9. A shoe tree according to claim 6 wherein, when the rear portion is in the extended condition, the distance between the axis and the rearward surface of the rear portion is greater than the distance between the axis and the top of the rear portion.
10. A shoe tree comprising: a front portion conformed to fit within the toe area of a shoe; a rear portion conformed to fit within the heel area of a shoe; means securing said front and rear portions together whereby such portions impart internal compression force to the interior of a shoe when disposed therein; and a shoe horn secured to the rear portion so as to overlie said rear portion, said horn serving as a handle to facilitate placement of the tree within a shoe and removal of the tree from a shoe, said horn being secured to the rear portion through a tongue and groove connection between the rear portion and the horn, said connection providing for select lateral movement of the horn relative to the rear portion to effect release of the horn from the rear portion.
Description
DESCRIPTION RELATED APPLICATIONS

The present application is a continuation-in-part of co-pending application Ser. No. 869,358, filed June 2, 1986, which in turn is a continuation of application Ser. No. 680,821, filed Dec. 12, 1984, both now abandoned.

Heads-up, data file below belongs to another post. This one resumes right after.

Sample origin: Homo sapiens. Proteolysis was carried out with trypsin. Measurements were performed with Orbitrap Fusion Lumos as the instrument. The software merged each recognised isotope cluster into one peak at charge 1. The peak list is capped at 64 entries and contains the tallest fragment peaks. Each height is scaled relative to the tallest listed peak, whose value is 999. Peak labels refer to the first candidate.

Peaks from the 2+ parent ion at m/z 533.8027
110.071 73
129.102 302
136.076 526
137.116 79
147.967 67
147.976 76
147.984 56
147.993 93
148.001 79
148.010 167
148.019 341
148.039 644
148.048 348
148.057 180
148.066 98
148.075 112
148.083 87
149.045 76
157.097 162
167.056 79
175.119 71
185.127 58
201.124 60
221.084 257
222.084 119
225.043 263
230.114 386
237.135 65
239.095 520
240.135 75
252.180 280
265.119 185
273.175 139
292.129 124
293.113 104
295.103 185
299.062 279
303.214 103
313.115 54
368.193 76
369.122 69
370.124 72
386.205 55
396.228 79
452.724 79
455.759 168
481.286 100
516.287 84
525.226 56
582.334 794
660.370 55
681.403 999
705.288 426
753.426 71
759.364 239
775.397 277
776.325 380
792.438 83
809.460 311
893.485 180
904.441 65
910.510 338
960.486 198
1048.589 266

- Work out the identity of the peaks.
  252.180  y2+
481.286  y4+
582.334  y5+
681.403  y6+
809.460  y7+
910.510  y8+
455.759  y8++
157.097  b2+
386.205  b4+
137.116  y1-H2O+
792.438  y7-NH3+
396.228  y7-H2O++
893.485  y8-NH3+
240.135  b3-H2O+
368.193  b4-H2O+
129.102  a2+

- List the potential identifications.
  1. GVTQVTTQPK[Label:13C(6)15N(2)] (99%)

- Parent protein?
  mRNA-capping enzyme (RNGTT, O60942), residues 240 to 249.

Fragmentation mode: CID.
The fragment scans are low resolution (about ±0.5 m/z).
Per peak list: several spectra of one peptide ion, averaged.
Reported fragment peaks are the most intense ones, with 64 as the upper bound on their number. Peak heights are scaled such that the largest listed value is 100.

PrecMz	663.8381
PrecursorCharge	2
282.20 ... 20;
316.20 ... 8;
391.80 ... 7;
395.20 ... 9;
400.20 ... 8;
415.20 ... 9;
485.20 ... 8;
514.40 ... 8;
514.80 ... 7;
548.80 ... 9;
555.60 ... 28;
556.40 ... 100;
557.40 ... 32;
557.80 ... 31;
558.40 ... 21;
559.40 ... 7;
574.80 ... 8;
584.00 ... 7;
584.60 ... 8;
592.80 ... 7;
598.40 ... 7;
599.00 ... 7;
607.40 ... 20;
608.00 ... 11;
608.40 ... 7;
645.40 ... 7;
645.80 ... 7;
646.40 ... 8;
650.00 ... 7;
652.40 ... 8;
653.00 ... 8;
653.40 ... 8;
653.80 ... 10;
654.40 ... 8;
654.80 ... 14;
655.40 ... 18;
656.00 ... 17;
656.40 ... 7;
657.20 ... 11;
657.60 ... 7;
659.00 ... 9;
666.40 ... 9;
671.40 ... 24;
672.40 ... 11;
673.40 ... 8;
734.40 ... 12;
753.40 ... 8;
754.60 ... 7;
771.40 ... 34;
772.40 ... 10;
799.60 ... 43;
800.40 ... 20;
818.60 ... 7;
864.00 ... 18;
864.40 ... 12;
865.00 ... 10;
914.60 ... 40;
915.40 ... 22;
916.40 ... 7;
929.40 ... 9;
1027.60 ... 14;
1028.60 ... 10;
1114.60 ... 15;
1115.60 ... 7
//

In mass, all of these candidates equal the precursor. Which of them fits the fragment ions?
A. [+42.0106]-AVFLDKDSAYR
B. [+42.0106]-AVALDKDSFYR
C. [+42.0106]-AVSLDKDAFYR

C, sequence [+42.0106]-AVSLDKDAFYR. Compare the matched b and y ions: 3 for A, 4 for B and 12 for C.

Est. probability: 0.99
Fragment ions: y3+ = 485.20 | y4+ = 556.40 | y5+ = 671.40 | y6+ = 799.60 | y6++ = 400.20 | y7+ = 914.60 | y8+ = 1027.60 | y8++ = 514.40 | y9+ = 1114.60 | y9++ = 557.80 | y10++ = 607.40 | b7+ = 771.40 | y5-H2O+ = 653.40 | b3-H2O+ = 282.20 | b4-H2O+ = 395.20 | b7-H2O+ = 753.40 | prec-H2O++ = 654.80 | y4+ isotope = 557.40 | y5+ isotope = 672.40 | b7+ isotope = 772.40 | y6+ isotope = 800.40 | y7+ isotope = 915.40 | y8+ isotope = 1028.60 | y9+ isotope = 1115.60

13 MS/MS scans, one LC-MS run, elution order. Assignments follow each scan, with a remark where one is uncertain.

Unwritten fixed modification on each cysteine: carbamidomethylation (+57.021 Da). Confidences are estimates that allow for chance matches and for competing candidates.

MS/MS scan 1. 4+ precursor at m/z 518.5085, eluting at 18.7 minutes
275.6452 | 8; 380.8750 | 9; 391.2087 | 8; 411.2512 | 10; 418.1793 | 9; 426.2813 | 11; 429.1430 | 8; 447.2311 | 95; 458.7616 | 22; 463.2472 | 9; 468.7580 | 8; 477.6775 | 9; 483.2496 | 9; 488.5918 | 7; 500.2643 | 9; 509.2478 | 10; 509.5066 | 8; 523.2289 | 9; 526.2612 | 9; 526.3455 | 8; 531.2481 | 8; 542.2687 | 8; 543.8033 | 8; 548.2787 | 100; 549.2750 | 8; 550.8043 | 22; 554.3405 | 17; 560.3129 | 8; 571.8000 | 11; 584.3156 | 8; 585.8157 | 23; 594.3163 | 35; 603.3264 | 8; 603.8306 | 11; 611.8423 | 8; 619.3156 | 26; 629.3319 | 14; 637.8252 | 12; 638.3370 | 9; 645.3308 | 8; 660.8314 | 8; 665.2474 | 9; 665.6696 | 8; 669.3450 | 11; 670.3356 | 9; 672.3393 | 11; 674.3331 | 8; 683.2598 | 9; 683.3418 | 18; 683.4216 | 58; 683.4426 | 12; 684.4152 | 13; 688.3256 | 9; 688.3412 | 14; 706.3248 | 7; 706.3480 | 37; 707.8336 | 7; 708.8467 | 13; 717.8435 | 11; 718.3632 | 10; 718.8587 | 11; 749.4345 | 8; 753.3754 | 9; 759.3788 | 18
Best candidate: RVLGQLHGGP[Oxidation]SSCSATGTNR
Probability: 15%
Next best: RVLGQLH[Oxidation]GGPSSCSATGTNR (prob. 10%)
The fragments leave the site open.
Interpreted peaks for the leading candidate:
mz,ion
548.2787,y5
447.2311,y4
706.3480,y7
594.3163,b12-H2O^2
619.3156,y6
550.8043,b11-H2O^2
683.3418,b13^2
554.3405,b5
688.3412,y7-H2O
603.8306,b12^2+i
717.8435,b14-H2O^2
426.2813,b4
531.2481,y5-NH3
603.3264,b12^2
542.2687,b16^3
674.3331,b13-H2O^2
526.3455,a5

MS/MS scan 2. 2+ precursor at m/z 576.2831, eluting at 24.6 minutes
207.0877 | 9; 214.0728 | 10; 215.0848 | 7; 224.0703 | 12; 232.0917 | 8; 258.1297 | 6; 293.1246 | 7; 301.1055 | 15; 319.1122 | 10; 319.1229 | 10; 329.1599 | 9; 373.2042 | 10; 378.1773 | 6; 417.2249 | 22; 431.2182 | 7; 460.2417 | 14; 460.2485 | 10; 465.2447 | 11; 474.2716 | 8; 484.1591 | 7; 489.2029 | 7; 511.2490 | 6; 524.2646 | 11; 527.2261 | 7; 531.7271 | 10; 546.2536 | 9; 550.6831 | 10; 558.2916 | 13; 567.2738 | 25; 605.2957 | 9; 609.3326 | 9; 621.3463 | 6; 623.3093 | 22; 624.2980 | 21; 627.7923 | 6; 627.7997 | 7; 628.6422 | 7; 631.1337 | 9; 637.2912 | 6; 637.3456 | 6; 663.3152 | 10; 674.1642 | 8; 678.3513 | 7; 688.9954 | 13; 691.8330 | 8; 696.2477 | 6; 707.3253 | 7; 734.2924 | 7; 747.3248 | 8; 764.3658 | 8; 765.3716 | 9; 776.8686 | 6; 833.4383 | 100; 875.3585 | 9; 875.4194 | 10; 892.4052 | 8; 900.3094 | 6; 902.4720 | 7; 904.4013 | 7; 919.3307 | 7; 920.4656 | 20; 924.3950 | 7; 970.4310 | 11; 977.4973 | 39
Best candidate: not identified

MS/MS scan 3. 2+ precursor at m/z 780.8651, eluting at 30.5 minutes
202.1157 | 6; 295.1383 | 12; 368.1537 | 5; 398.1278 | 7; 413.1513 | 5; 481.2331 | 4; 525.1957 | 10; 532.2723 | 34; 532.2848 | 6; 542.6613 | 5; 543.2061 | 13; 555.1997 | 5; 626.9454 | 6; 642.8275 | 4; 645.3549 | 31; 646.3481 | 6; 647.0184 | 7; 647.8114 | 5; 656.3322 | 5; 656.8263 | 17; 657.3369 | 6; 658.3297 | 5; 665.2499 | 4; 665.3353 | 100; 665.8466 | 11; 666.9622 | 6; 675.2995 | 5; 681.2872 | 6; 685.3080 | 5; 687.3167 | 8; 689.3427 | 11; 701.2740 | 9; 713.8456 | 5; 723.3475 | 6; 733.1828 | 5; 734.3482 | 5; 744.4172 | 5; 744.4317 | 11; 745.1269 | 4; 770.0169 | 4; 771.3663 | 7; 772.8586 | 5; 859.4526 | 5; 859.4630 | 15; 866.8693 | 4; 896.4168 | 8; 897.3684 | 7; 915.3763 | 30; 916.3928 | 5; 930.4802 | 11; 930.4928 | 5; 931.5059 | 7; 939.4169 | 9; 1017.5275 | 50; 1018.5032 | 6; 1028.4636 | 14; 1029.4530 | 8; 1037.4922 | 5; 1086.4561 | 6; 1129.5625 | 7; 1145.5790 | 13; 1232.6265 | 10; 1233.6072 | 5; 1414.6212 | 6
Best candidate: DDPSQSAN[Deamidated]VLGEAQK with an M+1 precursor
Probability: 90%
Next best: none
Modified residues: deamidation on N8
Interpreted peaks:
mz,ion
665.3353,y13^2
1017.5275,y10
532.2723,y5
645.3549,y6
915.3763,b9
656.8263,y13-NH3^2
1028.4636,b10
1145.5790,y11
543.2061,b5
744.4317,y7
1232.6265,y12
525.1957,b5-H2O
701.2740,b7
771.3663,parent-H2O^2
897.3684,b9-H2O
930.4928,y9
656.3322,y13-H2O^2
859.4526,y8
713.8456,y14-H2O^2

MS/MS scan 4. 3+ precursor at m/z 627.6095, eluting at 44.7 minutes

BACKGROUND OF THE INVENTION

The present invention relates to a shoe tree and, more particularly, is directed to such a tree incorporating a shoe horn. In its more specific aspects, the invention is concerned with a combined shoe tree and horn wherein the horn serves as a lever to facilitate placement and removal of the tree

Shoe trees are very well known in the prior art. The more popular current trees incorporate heel and toe engaging portions with some type of compression strut therebetween. The strut telescopes to facilitate insertion and removal of the tree. It also serves to impart compressive force to the interior of a shoe within which the tree is received. In the more sophisticated shoe trees, the forward toe-engaging portion of the tree is expandible in response to the compressive force applied thereto by the strut.

Certain prior art shoe trees have also employed heel and toe-engaging portions which may serve as a shoe horn when the tree is removed from a shoe. Such a device may be seen in Canadian Pat. No. 637,524, issued Mar. 6, 1962. In that device, however, the horn construction did not serve as a lever to facilitate placement and removal of the tree.

SUMMARY OF THE INVENTION